There was evidence in the record which fairly tended to prove these facts. Plaintiff lived in California for twenty-six years. In 1946 he moved to Ozona, Texas, and in the same year he married. During the years that followed he often declared that he intended to return to California and he informed his wife that he would remain in Ozona only during the lifetime of her sick and aged father. On December 28, 1949, his father-in-law died. After finishing up a job on which he was then working plaintiff went to a Mr. Couch and told him that he was leaving but doubted if he had sufficient money to take him to California and asked Couch if he would purchase his trailer for two hundred dollars. Couch did not have the money but he advised plaintiff to go to Hobbs, New Mexico where Couch's nephew, a contractor, would assist plaintiff in securing employment, thereby enabling him to work his way back to California. Plaintiff arrived in Hobbs, New Mexico on February 3, 1950 and on the following day he secured employment.
The testimony with regard to plaintiff's intention is illuminating. Plaintiff testified that he decided to stay in New Mexico when he secured employment and "got the second chance to go to work." It is the testimony of the witness Couch that plaintiff told him shortly before the hearing, which was on May 26, 1950, that "he liked Hobbs so well he believed he was going to make it his home." And according to the wife's version, plaintiff decided, after they were there just a short while, "that he believed he would stay at Hobbs, New Mexico, and make his home there." The witness Cade testified that plaintiff told him that he was going to file suit in San Angelo, Texas, and that he had to move out of the State of Texas in order to file this suit in the Federal Court.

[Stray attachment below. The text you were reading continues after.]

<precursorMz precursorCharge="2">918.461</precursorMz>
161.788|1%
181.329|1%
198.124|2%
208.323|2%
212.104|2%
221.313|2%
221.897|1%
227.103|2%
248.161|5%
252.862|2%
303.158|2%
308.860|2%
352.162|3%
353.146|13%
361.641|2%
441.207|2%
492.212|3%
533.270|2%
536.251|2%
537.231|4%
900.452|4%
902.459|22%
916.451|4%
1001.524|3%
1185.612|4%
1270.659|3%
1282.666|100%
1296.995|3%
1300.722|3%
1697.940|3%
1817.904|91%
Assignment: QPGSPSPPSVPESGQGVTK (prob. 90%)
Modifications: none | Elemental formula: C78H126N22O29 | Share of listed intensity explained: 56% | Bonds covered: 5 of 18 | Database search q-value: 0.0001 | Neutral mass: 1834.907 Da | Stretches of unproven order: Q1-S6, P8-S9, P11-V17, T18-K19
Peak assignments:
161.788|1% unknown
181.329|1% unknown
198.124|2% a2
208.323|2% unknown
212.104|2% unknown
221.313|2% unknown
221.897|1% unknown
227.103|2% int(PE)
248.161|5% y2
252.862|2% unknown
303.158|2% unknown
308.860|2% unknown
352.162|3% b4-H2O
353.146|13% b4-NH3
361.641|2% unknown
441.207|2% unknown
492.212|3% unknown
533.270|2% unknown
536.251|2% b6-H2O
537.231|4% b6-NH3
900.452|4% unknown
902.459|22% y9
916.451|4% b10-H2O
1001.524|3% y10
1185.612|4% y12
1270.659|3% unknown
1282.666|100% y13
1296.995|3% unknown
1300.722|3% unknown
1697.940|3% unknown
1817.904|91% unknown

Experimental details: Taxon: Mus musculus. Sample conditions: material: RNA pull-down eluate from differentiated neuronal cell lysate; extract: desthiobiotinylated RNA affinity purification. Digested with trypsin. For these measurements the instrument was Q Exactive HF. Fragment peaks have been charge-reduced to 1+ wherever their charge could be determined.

Declarations of intention to establish residence in a particular locality are of course to be given full and fair consideration, but like other self serving declarations may lack persuasiveness or be negatived by other declarations and inconsistent acts. To bring about a domiciliary change there must be a conjunction of physical presence and animus manendi in the new location. The question is always one of compound fact and law, and one which the trial judge, having an opportunity to hear the testimony, and observe the witnesses, is most competent to judge of their credibility and we are not warranted in setting aside his findings and conclusions unless clearly erroneous. We are satisfied that the court did not misapprehend the testimony and that its findings as to the weight of the evidence should be left undisturbed.
Accordingly, the judgment of the District Court is affirmed.